Some men are born to be soldiers, and Edward A. Carter Jr. was one of them.
Carter Jr. was born in Los Angeles in 1916 to an African American father and an East Indian mother.
The Chinese Army
Although born in California, Carter spent his childhood traveling the world with his missionary parents. Carter’s family was in Shanghai in 1932 when the Japanese attacked.
Though only 15, Carter joined the Chinese army.
He served in combat and gained the rank of lieutenant before his age was discovered. Undeterred, he enrolled in a Chinese military academy and became fluent in German and Mandarin.
Eager to continue soldiering, Carter joined American volunteers fighting in the Spanish Civil War in 1936. After two years of heavy combat, the American Abraham Lincoln Brigade disbanded and Carter returned to the U.S. a seasoned soldier.
Segregation and the U.S. Army in WWII
Carter joined the U.S. Army in September 1941. As the Army was racially segregated, Carter was barred from the infantry and achieved the rank of SSgt. in a supply unit.
But Carter’s days of combat weren’t over. Following the Battle of the Bulge, 4,500 Black soldiers were allowed to volunteer for combat.
Black soldiers weren’t allowed to have command over white soldiers, so Carter surrendered his stripes to enter combat as a private.
On March 23, 1945, Carter’s unit approached Speyer, Germany, through an open field. Suddenly, a Panzerschreck rocket hit the tank Carter was riding on. Taking cover along the road, he volunteered to lead a four-man patrol to find the enemy.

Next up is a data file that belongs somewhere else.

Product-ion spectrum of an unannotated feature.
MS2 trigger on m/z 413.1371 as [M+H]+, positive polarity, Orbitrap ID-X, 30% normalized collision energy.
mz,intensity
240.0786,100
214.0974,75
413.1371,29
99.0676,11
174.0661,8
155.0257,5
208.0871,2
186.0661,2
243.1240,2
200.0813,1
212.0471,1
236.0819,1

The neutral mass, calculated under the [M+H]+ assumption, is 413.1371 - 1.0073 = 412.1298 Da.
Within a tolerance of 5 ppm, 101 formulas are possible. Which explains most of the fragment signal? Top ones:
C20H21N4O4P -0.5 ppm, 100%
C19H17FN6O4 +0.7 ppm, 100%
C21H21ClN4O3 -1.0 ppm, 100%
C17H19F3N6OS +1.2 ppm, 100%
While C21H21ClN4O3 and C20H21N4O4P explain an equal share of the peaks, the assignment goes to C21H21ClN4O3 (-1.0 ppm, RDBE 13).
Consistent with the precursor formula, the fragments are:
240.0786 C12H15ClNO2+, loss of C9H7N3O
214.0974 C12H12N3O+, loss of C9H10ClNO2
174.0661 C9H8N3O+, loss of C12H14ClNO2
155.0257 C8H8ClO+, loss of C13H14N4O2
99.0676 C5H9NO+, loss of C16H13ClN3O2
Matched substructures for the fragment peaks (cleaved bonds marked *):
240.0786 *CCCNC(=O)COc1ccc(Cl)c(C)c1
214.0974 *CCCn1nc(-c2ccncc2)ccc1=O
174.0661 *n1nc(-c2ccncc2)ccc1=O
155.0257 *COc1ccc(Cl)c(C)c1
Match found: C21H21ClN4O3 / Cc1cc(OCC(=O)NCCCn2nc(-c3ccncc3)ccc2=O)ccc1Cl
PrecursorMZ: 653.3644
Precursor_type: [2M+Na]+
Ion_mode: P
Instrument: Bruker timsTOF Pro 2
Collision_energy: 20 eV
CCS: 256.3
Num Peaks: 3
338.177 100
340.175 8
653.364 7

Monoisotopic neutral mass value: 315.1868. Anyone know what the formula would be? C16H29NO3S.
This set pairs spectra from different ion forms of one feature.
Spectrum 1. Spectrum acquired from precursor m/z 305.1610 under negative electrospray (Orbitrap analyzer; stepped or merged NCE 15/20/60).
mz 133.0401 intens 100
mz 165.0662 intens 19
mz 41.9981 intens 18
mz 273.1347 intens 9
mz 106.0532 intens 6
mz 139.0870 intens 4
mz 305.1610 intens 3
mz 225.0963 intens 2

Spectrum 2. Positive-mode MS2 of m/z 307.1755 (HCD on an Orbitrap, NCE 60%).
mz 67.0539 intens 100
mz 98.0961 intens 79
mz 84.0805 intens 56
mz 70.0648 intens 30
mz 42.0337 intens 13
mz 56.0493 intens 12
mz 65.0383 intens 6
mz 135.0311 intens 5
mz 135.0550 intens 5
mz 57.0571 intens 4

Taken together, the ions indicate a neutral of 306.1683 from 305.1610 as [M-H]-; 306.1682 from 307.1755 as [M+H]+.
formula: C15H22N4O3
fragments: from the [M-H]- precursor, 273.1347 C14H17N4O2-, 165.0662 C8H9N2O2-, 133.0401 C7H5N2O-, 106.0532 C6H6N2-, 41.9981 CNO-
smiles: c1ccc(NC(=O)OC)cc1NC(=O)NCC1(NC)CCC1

One man was immediately killed by machine-gun fire, and Carter ordered the others to fall back and provide cover. As they went, one of the men was killed and the other seriously injured.
Despite sustaining three gunshot wounds to his left arm, Carter pressed forward.
He was again struck in the leg and fell to the ground. As he drank from his canteen, his left hand was hit. Carter remained behind cover for hours until eight Germans approached to take him prisoner.
Incredibly, Carter rose to his feet and killed six of the Germans before the others surrendered.
While escorting them back to the American position, Carter interrogated them in German about enemies in the area.
He then insisted on passing this information along before being evacuated. This information proved crucial in the capture of Speyer the next day.
Medal of Honor
Although Carter’s commanding officer recognized his heroism, he knew the realities of segregation.
Even though African-American soldiers received Medals of Honor in previous wars and more Black soldiers served in combat than ever before, none received the nation’s highest honor during WWII.
So instead, Carter’s commanding officer put him forward for the Distinguished Service Cross.
Carter died in 1963 from lung cancer caused by shrapnel in his neck.
In 1997, the Army investigated instances where Black soldiers were denied the Medal of Honor due to their race.
As a result, they upgraded Carter’s award to fully reflect his heroism. Carter was reinterred at Arlington National Cemetery with full military honors.
If you’d like to learn more about Carter, his story is told in the third episode of the Netflix original series, Medal of Honor.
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